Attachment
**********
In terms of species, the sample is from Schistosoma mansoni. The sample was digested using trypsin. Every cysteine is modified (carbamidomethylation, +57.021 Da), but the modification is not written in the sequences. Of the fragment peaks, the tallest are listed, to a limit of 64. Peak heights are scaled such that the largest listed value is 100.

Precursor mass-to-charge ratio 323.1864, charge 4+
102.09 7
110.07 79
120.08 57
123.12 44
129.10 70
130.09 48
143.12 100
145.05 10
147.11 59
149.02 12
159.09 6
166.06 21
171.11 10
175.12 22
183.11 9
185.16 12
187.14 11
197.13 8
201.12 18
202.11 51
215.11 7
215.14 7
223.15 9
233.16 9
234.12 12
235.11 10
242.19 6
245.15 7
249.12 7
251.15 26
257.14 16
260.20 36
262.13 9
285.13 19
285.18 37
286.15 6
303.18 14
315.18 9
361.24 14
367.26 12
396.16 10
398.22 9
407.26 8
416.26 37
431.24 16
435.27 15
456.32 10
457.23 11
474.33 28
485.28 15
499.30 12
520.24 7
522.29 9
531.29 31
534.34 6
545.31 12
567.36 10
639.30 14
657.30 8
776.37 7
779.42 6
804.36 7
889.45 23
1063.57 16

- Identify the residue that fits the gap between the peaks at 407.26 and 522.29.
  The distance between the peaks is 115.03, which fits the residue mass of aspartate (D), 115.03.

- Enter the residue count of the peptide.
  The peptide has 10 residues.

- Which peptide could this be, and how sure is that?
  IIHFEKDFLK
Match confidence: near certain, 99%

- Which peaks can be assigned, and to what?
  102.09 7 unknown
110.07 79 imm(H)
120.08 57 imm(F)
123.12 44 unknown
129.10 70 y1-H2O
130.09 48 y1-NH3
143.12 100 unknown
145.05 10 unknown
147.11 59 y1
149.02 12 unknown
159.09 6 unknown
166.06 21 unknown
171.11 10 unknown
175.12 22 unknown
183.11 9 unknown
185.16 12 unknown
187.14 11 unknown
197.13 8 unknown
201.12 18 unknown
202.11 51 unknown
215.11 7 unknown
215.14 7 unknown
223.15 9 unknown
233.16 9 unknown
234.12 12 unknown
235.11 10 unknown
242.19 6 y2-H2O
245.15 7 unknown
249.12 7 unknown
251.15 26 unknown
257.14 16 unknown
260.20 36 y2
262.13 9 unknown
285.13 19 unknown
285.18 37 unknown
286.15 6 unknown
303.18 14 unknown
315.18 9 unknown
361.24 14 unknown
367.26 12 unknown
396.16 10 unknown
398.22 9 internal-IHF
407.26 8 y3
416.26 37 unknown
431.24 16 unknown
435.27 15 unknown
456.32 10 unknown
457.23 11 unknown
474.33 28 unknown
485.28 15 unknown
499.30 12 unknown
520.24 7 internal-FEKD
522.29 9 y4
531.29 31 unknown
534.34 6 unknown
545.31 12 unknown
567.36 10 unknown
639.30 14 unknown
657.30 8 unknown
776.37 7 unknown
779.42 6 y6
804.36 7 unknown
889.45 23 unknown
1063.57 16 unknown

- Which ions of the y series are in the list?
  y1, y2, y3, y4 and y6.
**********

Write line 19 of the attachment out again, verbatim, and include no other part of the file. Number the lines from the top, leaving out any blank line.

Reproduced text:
187.14 11